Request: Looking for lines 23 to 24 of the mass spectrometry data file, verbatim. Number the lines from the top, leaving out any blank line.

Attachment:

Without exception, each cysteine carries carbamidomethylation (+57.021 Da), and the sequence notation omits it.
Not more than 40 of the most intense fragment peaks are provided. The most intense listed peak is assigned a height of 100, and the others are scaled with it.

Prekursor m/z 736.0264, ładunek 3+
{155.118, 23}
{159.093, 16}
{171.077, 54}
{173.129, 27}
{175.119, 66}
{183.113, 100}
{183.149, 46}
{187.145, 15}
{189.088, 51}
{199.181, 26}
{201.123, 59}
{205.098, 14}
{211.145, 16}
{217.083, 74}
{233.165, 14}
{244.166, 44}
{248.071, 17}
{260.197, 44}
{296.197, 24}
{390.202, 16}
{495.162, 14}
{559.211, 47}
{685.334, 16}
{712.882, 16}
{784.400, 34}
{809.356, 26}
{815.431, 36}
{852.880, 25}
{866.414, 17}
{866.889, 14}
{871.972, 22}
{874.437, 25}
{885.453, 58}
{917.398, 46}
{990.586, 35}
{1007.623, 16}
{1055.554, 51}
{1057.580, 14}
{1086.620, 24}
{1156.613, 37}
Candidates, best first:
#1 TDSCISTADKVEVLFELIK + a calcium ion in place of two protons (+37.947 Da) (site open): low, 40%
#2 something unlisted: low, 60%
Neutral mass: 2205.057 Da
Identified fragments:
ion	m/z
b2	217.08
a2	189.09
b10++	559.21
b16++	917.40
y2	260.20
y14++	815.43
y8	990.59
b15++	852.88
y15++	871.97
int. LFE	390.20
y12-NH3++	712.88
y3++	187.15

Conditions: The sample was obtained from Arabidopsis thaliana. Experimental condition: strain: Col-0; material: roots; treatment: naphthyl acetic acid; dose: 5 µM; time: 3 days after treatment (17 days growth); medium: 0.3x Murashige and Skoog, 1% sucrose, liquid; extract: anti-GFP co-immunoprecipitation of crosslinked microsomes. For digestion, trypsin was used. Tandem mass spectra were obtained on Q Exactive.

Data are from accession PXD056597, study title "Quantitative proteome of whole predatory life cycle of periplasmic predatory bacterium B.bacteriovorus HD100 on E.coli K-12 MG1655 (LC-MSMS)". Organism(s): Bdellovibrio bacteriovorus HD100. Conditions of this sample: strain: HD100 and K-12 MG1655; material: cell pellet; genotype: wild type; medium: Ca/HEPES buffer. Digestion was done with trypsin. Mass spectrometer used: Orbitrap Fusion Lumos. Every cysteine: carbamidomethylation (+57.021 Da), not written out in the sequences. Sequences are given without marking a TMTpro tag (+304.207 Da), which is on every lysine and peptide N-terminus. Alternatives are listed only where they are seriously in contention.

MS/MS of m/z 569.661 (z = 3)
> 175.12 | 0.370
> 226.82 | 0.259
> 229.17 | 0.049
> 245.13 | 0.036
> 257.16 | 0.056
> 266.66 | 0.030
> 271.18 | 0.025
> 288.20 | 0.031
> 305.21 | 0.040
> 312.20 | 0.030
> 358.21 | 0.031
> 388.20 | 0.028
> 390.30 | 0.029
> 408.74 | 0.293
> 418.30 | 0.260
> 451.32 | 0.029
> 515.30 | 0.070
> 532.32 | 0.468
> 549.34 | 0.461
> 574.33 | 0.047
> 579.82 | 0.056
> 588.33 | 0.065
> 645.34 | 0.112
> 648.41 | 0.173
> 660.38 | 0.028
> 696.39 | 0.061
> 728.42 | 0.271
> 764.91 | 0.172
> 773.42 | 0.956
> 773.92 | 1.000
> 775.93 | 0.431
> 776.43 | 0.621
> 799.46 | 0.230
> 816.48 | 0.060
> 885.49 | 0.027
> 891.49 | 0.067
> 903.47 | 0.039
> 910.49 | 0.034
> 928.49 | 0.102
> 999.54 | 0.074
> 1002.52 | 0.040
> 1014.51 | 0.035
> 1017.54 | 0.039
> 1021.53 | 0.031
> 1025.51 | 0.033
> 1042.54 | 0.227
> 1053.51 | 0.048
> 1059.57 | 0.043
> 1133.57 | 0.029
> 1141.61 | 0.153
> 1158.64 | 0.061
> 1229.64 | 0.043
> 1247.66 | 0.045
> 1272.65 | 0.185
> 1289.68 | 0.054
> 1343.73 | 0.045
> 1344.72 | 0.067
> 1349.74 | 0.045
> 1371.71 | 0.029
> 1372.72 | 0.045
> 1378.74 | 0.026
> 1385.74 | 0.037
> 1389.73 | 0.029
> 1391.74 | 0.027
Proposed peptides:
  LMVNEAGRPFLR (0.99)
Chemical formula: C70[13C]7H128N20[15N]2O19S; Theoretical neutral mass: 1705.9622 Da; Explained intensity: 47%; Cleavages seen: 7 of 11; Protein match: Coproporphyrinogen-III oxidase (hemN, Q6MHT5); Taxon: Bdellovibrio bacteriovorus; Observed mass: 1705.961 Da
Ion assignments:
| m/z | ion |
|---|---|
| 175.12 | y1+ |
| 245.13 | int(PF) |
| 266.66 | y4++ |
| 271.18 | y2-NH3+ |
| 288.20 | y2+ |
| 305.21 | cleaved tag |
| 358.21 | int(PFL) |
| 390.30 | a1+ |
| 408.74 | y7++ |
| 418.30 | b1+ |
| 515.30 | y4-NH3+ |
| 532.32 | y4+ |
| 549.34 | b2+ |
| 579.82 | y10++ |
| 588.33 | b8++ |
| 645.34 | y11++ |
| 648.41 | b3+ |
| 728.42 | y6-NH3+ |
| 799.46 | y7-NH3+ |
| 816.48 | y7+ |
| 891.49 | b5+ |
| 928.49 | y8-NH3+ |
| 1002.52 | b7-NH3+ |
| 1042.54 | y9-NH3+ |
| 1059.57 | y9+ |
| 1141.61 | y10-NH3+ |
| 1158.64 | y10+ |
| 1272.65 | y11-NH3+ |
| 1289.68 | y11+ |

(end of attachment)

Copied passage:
{390.202, 16}
{495.162, 14}